The Perfect Medium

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Another letter done. I’m behind on my monthly letters, trying to squeeze them in on the days that I don’t work at the art supplies shop. I have the nicest subscribers, though…nobody has written a snarky e-mail complaining about the late arrival of their letters, yet. Hopefully, when a letter finally does arrive, it proves so special that the recipient forgives me.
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I do try to make these letters worth the money, and the waiting time. I pour most of my time and thought and material into them, these days. I haven’t even checked my receipts to work out whether I’m actually earning anything (I think I’m scared to find out that I’ve spent more than earned!) but I enjoy the work so much that if the letters simply pay for themselves (the time spent writing and making them, the envelopes, the printing, the little things I include, the postage, the art materials, the books about letter writing that I have been hunting down on the internet and adding to my library) then I am quite content.

The way I’ve justified it to myself is: I would be doing something creative like this, anyway; I can’t not draw, paint, design, write.

More and more, though, the humble letter is starting to strike me as being The Perfect Medium...better than painting, or drawing, or writing, on their own. It’s a wonderful example of Synergy…meaning that the whole is a hundred times more than the mere sum of its parts. (Aristotle)

Every new letter, for me, is an opportunity to combine—loosely or inextricably—visual elements and the written word: an idea explored in at least two ways. It’s enclosed in an envelope (that can also be a work of art) that bears the recipient’s name and address. Add to this the official postage stamps and cancellation marks of the Post Office—marks of documentation—and the letter is historically positioned, an artifact in Place and in Time.

Finally, I love that letter writing also encompasses interaction with others. Each letter is, from the moment of its creation, intended for somebody…it’s delivered by people (I often wonder about the anonymous couriers who deliver my letters) to other people. It’s a message, as well as a work of art, and its audience is woven into its making, from the start.Untitled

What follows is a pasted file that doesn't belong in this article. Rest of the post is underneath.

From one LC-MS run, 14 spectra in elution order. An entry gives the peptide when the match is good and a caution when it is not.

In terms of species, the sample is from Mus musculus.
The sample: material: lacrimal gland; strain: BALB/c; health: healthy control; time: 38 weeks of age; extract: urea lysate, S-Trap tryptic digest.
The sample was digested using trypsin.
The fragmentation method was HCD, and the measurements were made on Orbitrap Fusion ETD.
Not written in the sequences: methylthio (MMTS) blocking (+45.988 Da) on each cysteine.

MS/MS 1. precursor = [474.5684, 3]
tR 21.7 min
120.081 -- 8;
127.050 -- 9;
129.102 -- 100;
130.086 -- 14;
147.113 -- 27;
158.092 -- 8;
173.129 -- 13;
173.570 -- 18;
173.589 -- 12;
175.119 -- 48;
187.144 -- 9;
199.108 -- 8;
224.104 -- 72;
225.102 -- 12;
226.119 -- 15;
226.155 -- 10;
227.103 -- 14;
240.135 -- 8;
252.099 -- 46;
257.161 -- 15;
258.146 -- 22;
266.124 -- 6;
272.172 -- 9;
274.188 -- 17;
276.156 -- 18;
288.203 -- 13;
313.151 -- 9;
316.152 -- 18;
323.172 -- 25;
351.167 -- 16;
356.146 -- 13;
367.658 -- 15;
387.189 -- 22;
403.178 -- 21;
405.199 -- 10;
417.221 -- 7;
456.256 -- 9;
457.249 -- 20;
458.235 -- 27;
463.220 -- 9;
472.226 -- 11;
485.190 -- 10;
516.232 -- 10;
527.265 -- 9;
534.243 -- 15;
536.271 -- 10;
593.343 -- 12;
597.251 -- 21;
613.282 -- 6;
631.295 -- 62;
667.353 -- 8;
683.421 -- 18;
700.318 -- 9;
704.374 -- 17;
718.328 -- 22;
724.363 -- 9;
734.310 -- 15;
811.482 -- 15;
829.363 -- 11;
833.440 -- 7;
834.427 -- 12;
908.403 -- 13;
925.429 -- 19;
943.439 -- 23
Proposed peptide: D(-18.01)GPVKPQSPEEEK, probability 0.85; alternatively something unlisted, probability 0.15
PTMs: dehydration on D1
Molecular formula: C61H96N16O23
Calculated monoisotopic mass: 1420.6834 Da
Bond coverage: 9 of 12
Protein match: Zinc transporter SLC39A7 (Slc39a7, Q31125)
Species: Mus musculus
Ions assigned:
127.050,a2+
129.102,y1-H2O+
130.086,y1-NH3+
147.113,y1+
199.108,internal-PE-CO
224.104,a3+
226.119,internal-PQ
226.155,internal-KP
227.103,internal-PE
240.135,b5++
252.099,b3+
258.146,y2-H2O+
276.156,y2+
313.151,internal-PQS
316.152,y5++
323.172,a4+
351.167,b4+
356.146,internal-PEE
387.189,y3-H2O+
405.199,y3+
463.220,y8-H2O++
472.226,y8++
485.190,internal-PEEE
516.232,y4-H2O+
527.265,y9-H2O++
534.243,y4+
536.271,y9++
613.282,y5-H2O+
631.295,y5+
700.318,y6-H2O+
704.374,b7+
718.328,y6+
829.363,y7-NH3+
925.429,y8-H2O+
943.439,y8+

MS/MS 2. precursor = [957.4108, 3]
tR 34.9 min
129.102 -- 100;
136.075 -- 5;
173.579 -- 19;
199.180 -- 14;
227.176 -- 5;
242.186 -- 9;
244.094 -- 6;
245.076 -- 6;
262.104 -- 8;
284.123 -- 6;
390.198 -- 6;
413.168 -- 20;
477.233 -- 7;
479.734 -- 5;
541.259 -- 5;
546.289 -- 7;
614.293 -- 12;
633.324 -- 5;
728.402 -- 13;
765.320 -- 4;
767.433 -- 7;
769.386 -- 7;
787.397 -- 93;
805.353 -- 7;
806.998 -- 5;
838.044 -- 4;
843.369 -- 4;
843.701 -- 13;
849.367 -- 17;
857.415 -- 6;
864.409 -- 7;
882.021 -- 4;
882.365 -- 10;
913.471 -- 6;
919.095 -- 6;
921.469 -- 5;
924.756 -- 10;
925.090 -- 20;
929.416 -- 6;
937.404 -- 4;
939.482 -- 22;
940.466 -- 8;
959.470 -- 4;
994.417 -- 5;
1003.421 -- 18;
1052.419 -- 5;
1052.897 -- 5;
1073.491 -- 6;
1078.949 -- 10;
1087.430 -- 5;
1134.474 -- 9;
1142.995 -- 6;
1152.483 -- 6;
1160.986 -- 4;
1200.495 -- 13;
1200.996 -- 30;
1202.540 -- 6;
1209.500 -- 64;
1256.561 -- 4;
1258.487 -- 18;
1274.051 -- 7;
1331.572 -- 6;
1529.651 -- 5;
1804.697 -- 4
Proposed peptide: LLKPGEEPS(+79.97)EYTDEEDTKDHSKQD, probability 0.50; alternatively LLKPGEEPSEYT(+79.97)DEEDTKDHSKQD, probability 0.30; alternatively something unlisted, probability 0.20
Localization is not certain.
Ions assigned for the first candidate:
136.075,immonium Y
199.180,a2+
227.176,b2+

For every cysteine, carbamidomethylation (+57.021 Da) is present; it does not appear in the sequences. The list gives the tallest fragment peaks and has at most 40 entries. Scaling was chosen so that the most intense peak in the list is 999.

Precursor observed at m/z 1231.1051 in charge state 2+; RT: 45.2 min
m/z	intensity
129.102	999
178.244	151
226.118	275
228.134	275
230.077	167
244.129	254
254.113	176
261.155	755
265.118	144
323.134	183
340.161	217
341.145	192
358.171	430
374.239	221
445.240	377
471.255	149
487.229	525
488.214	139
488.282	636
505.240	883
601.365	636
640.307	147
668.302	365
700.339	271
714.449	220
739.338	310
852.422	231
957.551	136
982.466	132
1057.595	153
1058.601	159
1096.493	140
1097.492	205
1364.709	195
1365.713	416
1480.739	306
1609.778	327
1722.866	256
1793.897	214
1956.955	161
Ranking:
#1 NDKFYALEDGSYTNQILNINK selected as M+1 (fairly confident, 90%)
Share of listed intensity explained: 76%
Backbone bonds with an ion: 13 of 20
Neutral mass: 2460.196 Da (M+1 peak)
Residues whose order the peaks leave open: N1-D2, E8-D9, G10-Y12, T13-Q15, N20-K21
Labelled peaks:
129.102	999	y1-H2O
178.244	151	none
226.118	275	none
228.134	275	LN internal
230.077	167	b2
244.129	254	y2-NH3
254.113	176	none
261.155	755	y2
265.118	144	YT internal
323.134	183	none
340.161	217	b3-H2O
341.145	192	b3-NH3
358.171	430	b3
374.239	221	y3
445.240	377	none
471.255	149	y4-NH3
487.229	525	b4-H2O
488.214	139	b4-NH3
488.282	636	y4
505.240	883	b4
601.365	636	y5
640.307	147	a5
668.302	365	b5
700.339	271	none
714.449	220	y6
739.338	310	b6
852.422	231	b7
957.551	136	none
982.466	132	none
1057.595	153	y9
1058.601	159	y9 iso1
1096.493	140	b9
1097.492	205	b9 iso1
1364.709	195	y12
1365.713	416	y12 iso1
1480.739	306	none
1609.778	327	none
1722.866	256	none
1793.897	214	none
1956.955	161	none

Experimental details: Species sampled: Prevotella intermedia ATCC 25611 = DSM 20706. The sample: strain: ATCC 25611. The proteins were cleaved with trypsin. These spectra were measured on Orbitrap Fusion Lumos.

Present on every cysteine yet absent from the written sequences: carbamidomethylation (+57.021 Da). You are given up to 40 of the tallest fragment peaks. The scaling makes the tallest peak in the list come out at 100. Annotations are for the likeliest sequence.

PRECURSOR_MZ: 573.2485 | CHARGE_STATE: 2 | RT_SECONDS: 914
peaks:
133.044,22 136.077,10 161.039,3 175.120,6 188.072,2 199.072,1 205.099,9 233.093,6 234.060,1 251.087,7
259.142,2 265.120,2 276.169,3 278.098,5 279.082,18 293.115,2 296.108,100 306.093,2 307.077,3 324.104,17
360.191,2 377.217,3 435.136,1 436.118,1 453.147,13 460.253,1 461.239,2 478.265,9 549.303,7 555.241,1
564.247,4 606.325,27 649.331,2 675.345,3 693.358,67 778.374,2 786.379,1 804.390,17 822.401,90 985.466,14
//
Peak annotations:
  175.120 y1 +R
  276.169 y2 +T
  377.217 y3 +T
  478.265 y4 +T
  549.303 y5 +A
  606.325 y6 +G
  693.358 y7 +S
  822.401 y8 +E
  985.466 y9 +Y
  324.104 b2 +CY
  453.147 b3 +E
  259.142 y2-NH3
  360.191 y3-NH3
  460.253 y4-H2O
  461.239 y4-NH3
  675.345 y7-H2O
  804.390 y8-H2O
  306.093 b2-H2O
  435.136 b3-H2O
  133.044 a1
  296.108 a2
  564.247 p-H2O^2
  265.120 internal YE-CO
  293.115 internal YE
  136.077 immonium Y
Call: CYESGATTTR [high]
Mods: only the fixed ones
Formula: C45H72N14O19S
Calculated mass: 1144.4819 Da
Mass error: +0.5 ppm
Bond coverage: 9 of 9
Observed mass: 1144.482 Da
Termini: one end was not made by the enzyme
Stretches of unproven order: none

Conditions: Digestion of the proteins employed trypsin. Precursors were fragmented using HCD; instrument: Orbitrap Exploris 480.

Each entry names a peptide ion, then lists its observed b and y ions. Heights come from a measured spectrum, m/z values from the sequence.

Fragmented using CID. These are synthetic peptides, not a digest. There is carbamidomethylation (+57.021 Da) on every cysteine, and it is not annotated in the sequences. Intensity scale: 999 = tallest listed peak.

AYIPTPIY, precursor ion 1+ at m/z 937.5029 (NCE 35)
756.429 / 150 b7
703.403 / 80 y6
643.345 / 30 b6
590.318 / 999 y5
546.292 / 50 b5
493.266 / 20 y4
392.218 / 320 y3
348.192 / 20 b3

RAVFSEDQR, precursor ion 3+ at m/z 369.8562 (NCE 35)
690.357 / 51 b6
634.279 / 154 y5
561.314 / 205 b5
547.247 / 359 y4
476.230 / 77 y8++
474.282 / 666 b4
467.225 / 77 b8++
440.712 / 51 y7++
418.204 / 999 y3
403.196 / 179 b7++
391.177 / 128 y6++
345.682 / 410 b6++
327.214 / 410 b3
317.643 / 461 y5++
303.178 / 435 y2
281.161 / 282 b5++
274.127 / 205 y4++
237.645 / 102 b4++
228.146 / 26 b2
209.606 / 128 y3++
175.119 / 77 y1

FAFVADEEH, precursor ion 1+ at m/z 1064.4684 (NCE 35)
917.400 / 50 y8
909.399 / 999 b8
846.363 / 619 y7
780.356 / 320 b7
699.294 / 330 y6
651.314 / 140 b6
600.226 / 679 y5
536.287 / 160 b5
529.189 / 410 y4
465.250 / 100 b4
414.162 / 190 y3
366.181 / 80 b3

I tend to produce art in a kind of vacuum or cave, filled with echoes of my own voice. I spend four days each week confined to a houseboat in the mangroves, gazing into my head instead of out of it, painting and writing things that I often don’t know what to do with, when they’re done. Naturally, I hope that each work will find its way out into the world, though a lot of them never do…they wind up wrapped in tissue at the bottom of a cardboard box.

Since I started making these letters, though, others figure much more in what I do. I write and paint with specific people in mind…knowing, even as I work alone, that the thing I am making is awaited, expected, and appreciated.

AND it never gets boring! Which is MAGIC! Possibly the best thing about the whole project! Every month is an opportunity to try something new, to experiment with all these elements, to take them apart and recombine them without worrying that I’m producing a dog’s breakfast of  crazy, disparate works, because the letter’s very distinct form pulls them all into a coherent whole.

It really is the perfect medium. I’ve found my “Next thing”! I can’t get over it. I can’t believe it took me so long to recognise this.

“And I said, with rapture,
here is something I can study all my life,
and never understand.”

—Samuel Beckett, Moloy


The Scarlet Letterbox is my mail subscription project. Receive beautiful letters of art and writing, in envelopes decorated with calligraphy, vintage postage stamps, wax seals and illustration, once a month, for up to 12 months. CLICK HERE for more information.

Mail art on the first of May

We hadn’t paid a visit to our post office box for a few weeks, so I had a real surprise today upon finding, among the invitations to exhibit openings and the bank statements, three beautiful pieces of mail art in it.

Jenni wrote me a long letter about art, language, and her new home in Langkawi, Malaysia. She filled the margins with, and added cut-outs of, her bright drawings: hot-house lilies in brilliant tropical colours, tendrils and curly swashes on her letters.

Shazz sent me a richly embellished fabric postcard. Layers of color and texture play in Shazz’s work, leading the eye around to marvel at little details of stitch or pattern.I savour the way the postage stamp she used—a large stamp featuring Lake Eyre during The Dry—is echoed by the thread play of the fabric card, itself…shades of silvery sand and blue sky veined with clouds, softened by shimmery iridescent threads that look like the heat rising off a desert.

Shazz also sent me an artist’s trading card called Fire…a layer of sandy fabric, cut away to reveal a vivid, intense welt of red fabric underneath, emphasized by bold black machine-stitching, was inspired by the Victoria Bush Fires.

Thanking you both, Jenni and Shazz! It is so nice having creative, talented friends who take the time to send you lovely handmade letters and works of art from all over the world, through the post! I love all three creations intensely (will send e-mails soon!)

Now I have to get offline and get started making my replies! That reminds me, it’s time for another postcard to Jason Moss…